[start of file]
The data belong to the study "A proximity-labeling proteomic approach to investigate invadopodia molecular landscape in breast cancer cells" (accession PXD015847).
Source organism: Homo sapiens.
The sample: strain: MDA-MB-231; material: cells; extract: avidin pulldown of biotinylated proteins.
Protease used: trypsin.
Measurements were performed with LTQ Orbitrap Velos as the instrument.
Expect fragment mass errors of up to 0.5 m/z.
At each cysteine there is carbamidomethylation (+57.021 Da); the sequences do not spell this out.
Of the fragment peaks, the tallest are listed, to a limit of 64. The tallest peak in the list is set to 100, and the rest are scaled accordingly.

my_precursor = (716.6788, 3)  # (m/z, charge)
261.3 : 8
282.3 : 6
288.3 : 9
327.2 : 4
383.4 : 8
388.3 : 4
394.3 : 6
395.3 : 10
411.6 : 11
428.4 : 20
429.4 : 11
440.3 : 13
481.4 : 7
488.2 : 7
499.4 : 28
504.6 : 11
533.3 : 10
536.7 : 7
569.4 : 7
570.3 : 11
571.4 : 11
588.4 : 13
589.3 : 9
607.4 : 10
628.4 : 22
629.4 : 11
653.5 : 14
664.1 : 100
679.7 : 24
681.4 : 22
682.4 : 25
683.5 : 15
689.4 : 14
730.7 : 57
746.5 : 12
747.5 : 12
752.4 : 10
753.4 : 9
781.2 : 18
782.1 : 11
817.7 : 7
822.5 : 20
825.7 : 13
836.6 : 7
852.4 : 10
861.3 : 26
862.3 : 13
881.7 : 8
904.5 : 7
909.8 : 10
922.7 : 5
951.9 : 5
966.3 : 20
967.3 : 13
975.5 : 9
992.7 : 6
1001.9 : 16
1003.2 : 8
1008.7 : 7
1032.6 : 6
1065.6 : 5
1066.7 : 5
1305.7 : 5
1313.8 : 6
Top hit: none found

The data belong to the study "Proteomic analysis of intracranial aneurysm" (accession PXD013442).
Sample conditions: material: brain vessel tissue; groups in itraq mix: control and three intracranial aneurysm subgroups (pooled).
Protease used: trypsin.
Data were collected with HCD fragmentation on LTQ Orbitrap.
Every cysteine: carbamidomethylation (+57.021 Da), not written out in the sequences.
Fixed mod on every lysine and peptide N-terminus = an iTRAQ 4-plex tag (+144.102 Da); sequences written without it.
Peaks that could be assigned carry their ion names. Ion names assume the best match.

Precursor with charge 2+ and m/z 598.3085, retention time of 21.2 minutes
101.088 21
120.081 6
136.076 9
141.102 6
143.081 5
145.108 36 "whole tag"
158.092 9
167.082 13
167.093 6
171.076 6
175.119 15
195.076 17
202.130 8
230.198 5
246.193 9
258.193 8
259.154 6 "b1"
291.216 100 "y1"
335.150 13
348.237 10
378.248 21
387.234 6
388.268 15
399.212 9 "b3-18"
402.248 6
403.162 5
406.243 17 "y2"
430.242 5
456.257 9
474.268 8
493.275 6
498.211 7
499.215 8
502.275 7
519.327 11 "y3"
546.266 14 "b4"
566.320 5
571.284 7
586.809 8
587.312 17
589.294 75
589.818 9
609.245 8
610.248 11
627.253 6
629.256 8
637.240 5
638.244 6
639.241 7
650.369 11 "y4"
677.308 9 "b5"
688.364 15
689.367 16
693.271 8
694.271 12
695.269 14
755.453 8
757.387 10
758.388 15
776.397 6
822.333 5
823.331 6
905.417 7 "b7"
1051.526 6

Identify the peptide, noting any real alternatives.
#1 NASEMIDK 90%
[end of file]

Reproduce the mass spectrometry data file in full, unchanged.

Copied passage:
The data belong to the study "A proximity-labeling proteomic approach to investigate invadopodia molecular landscape in breast cancer cells" (accession PXD015847).
Source organism: Homo sapiens.
The sample: strain: MDA-MB-231; material: cells; extract: avidin pulldown of biotinylated proteins.
Protease used: trypsin.
Measurements were performed with LTQ Orbitrap Velos as the instrument.
Expect fragment mass errors of up to 0.5 m/z.
At each cysteine there is carbamidomethylation (+57.021 Da); the sequences do not spell this out.
Of the fragment peaks, the tallest are listed, to a limit of 64. The tallest peak in the list is set to 100, and the rest are scaled accordingly.

my_precursor = (716.6788, 3)  # (m/z, charge)
261.3 : 8
282.3 : 6
288.3 : 9
327.2 : 4
383.4 : 8
388.3 : 4
394.3 : 6
395.3 : 10
411.6 : 11
428.4 : 20
429.4 : 11
440.3 : 13
481.4 : 7
488.2 : 7
499.4 : 28
504.6 : 11
533.3 : 10
536.7 : 7
569.4 : 7
570.3 : 11
571.4 : 11
588.4 : 13
589.3 : 9
607.4 : 10
628.4 : 22
629.4 : 11
653.5 : 14
664.1 : 100
679.7 : 24
681.4 : 22
682.4 : 25
683.5 : 15
689.4 : 14
730.7 : 57
746.5 : 12
747.5 : 12
752.4 : 10
753.4 : 9
781.2 : 18
782.1 : 11
817.7 : 7
822.5 : 20
825.7 : 13
836.6 : 7
852.4 : 10
861.3 : 26
862.3 : 13
881.7 : 8
904.5 : 7
909.8 : 10
922.7 : 5
951.9 : 5
966.3 : 20
967.3 : 13
975.5 : 9
992.7 : 6
1001.9 : 16
1003.2 : 8
1008.7 : 7
1032.6 : 6
1065.6 : 5
1066.7 : 5
1305.7 : 5
1313.8 : 6
Top hit: none found

The data belong to the study "Proteomic analysis of intracranial aneurysm" (accession PXD013442).
Sample conditions: material: brain vessel tissue; groups in itraq mix: control and three intracranial aneurysm subgroups (pooled).
Protease used: trypsin.
Data were collected with HCD fragmentation on LTQ Orbitrap.
Every cysteine: carbamidomethylation (+57.021 Da), not written out in the sequences.
Fixed mod on every lysine and peptide N-terminus = an iTRAQ 4-plex tag (+144.102 Da); sequences written without it.
Peaks that could be assigned carry their ion names. Ion names assume the best match.

Precursor with charge 2+ and m/z 598.3085, retention time of 21.2 minutes
101.088 21
120.081 6
136.076 9
141.102 6
143.081 5
145.108 36 "whole tag"
158.092 9
167.082 13
167.093 6
171.076 6
175.119 15
195.076 17
202.130 8
230.198 5
246.193 9
258.193 8
259.154 6 "b1"
291.216 100 "y1"
335.150 13
348.237 10
378.248 21
387.234 6
388.268 15
399.212 9 "b3-18"
402.248 6
403.162 5
406.243 17 "y2"
430.242 5
456.257 9
474.268 8
493.275 6
498.211 7
499.215 8
502.275 7
519.327 11 "y3"
546.266 14 "b4"
566.320 5
571.284 7
586.809 8
587.312 17
589.294 75
589.818 9
609.245 8
610.248 11
627.253 6
629.256 8
637.240 5
638.244 6
639.241 7
650.369 11 "y4"
677.308 9 "b5"
688.364 15
689.367 16
693.271 8
694.271 12
695.269 14
755.453 8
757.387 10
758.388 15
776.397 6
822.333 5
823.331 6
905.417 7 "b7"
1051.526 6

Identify the peptide, noting any real alternatives.
#1 NASEMIDK 90%